These allegations are extremely serious. But although law enforcement and government officials have known about the allegations since May, it wasn’t until the Radio Canada report aired that the eight officers under investigation for sexual misconduct were put on leave or transferred to administrative duty.

    October 01, 2015

    Connie Greyeyes is a grassroots activist from Fort St. John, a small community in northeastern British Columbia. She volunteers with the Fort St. John Women’s Resource Society, started the Women Warriors support group for families of missing and murdered Indigenous women and girls, and she is one of the founders of the Fort St. John Sisters in Spirit vigil. Connie is a member of Alberta’s Bigstone Cree First Nation.

    Amnesty International caught up with Connie as she was preparing for the Sisters in Spirit vigil scheduled for October 9 in Fort St. John. The vigil is held annually to honour the lives of missing and murdered Indigenous women and to raise awareness of the issue of violence against Indigenous women and girls.

    August 05, 2015

    “My culture is my identity,” says Colleen Cardinal. “This is what has been denied to me.”

    The work of the Truth and Reconciliation Commission has helped shine a light on the horrendous and lasting harm done by tearing Indigenous children from their families, their communities, their languages and their cultures.

    Critically, as the TRC report itself highlights, the uprooting of Indigenous children was not limited to the Residential School Programme.

    For decades, Indigenous families having difficulties providing adequate care for their children - whether as a result of impoverishment, the intergenerational consequences of abuses suffered in residential schools, or other social and economic stresses -  have been denied the help they need.

    July 10, 2015
    A sobering look at Canada's human rights record

    By Alex Neve, Secretary-General of Amnesty International Canada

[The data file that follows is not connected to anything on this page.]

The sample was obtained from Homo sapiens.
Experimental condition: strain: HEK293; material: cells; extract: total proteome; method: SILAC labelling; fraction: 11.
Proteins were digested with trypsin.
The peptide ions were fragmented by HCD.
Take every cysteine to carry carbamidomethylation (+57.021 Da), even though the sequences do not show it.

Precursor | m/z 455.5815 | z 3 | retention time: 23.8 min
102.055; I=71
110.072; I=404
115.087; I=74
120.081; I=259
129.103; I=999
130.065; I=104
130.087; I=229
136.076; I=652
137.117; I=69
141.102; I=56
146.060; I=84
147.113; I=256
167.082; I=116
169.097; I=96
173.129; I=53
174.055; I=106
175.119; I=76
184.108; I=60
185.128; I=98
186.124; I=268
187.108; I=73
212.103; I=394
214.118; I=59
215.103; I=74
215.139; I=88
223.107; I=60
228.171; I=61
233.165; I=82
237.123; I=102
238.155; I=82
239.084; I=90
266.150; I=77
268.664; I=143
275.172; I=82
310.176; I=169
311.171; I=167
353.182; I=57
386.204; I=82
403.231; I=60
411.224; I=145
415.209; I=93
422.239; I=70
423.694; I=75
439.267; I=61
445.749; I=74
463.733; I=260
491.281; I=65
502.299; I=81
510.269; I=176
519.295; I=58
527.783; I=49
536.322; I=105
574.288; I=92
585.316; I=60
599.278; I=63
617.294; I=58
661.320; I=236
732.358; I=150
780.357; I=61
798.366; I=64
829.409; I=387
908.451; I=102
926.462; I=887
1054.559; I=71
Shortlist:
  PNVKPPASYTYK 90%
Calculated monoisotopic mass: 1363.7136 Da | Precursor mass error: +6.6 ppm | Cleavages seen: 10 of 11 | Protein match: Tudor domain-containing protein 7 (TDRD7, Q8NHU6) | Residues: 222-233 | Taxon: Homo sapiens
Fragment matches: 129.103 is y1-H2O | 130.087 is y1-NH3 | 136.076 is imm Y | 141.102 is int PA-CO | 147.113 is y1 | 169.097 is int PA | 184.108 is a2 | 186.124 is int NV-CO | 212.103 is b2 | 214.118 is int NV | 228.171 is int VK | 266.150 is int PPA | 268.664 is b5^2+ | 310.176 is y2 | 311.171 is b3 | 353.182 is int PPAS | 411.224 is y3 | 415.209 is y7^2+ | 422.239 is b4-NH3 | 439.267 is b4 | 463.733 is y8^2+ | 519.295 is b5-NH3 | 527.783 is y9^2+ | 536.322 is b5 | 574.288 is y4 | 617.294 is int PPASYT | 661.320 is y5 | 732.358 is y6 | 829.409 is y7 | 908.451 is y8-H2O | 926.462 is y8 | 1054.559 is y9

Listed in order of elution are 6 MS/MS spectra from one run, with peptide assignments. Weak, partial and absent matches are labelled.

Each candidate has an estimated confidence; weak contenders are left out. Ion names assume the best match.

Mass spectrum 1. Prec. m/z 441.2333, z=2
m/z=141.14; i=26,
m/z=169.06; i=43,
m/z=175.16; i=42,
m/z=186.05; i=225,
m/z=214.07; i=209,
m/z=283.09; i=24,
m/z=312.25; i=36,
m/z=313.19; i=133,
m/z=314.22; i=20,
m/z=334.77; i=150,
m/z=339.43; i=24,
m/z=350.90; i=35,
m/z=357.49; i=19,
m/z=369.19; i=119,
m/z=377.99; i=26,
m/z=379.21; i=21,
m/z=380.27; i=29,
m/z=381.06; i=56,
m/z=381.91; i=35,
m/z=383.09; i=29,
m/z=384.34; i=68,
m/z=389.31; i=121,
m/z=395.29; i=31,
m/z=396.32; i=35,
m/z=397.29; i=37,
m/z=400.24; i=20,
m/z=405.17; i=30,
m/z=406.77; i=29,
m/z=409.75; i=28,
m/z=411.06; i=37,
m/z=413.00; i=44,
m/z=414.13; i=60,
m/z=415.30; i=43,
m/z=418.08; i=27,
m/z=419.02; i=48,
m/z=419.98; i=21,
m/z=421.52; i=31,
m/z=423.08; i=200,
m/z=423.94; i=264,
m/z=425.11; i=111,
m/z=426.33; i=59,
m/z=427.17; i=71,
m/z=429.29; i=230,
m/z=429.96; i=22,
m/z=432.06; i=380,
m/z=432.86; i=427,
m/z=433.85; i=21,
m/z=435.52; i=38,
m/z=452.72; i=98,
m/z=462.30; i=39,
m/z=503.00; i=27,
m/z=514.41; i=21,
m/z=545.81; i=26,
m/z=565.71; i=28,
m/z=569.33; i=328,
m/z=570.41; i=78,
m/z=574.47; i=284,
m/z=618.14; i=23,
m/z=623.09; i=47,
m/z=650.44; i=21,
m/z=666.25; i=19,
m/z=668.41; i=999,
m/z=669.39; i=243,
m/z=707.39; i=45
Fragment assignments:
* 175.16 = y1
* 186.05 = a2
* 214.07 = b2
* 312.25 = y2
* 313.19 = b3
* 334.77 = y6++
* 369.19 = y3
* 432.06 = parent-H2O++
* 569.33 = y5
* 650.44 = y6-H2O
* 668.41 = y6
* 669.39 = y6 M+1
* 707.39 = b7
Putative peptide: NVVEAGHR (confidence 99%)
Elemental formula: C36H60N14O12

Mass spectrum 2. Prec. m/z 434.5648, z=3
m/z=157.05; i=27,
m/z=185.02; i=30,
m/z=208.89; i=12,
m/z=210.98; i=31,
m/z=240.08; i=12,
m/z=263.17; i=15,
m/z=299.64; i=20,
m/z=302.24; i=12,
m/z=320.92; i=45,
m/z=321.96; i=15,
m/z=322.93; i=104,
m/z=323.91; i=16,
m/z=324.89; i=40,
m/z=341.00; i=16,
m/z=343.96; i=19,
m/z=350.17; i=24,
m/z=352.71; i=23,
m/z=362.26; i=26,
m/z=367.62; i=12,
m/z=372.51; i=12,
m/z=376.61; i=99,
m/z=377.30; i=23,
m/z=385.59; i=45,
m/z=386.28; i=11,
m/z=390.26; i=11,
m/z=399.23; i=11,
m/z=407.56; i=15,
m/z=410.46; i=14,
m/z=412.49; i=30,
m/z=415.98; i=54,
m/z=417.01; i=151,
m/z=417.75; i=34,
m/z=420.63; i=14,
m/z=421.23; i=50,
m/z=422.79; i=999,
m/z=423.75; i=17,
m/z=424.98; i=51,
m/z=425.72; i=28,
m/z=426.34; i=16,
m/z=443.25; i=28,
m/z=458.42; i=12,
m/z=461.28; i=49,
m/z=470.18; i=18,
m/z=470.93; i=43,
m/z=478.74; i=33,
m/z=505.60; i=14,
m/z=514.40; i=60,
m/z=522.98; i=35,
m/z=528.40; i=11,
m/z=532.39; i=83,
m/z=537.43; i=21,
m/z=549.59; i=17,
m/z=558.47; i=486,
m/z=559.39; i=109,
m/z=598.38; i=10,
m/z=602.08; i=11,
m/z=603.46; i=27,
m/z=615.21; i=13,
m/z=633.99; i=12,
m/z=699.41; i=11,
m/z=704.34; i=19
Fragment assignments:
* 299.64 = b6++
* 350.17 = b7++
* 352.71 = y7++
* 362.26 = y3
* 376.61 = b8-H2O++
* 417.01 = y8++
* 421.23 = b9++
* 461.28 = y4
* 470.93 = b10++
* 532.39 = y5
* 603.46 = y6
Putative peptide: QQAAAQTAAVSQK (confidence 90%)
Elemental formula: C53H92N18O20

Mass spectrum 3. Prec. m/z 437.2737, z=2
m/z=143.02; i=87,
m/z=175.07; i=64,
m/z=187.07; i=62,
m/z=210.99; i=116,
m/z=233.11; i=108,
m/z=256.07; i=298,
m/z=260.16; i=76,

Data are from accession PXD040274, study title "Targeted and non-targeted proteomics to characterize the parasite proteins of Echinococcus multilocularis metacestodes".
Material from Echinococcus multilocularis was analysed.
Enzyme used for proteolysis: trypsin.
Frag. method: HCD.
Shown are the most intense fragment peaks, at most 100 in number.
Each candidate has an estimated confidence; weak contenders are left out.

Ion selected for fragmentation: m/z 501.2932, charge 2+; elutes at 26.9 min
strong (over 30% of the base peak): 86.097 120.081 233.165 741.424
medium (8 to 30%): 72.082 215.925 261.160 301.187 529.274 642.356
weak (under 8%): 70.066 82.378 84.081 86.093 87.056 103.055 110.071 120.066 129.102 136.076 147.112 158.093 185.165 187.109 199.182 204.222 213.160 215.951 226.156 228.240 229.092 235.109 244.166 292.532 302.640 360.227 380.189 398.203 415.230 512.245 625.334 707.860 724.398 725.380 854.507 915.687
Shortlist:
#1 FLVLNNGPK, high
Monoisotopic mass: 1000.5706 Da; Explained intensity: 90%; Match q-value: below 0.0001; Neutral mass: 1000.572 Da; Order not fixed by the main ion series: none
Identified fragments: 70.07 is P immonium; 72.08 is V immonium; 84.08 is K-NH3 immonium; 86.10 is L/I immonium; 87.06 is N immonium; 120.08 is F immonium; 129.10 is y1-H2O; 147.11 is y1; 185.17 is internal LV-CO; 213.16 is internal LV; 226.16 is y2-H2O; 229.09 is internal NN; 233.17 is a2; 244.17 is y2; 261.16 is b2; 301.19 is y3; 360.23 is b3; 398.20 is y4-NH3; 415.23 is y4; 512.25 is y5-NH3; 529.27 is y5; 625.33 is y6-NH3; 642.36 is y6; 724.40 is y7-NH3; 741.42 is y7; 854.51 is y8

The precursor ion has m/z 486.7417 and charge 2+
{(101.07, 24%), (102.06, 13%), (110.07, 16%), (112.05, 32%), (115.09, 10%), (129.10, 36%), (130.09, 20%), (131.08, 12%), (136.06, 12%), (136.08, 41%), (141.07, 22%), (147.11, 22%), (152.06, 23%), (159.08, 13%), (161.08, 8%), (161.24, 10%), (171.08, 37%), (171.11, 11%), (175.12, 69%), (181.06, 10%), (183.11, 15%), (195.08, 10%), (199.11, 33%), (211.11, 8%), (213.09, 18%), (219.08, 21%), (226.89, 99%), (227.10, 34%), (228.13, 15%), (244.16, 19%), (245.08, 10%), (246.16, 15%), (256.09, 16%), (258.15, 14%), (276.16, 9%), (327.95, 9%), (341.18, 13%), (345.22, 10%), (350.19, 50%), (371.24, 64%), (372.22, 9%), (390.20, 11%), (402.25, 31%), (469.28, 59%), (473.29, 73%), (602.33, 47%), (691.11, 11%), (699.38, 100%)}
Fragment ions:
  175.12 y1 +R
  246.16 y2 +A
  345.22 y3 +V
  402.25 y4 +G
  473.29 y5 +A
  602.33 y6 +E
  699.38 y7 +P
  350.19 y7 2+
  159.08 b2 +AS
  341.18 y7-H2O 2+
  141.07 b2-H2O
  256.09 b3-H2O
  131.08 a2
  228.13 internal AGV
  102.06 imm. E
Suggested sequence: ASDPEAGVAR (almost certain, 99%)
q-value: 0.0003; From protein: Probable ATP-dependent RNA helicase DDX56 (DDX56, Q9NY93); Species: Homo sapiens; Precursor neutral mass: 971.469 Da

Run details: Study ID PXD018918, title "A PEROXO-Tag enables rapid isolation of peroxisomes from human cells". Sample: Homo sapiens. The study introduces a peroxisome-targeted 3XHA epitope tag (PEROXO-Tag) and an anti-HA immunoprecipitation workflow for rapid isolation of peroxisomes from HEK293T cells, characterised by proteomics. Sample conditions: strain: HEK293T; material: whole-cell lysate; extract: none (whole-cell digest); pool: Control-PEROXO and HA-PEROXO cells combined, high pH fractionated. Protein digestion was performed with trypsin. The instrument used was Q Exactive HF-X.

“This is not the Canada I once knew.” 

    Those were the words of a British member of the UN Human Rights Committee who was taking part this week in the committee’s first review of Canada’s human rights record in 10 years.

    Sir Nigel Rodley, a law professor and chair of the Human Rights Centre at the University of Essex, was referring to the deteriorating space for human rights advocacy, protest and dissent in Canada. He noted it was almost unbelievable that the UN committee felt compelled to raise these sorts of concerns with Canada. Sir Nigel highlighted research by the Voices coalition, which pointed to astonishing levels of fear and intimidation felt by Canadian activists and civil society groups, and referred to the disquiet expressed by the UN’s leading expert on the freedoms of assembly and association. He dismissed the Canadian government’s initial response to questions about the crackdown as “thin.”

    June 19, 2015

    With the release of a new report today, the RCMP confirmed that it is no longer attempting to track murders of First Nations, Inuit and Métis women across all jurisdictions in Canada.

    National data missing


     

    In May 2014, the RCMP released a national survey of missing and murdered Indigenous women and girls. Although there were critical gaps in the data, that report marked the first national report of its kind, and included data from the RCMP and other police services across the country.

    May 07, 2015

    In almost two weeks of travel in the Peace River region and up to Fort Nelson, British Columbia, we've had the privilege of spending time with many inspiring activists and leaders. And we've been moved, and often angered by stories of abuse and indifference that have been shared with us by families of missing and murdered women and by women and girls who have experienced horrific violence in their own lives.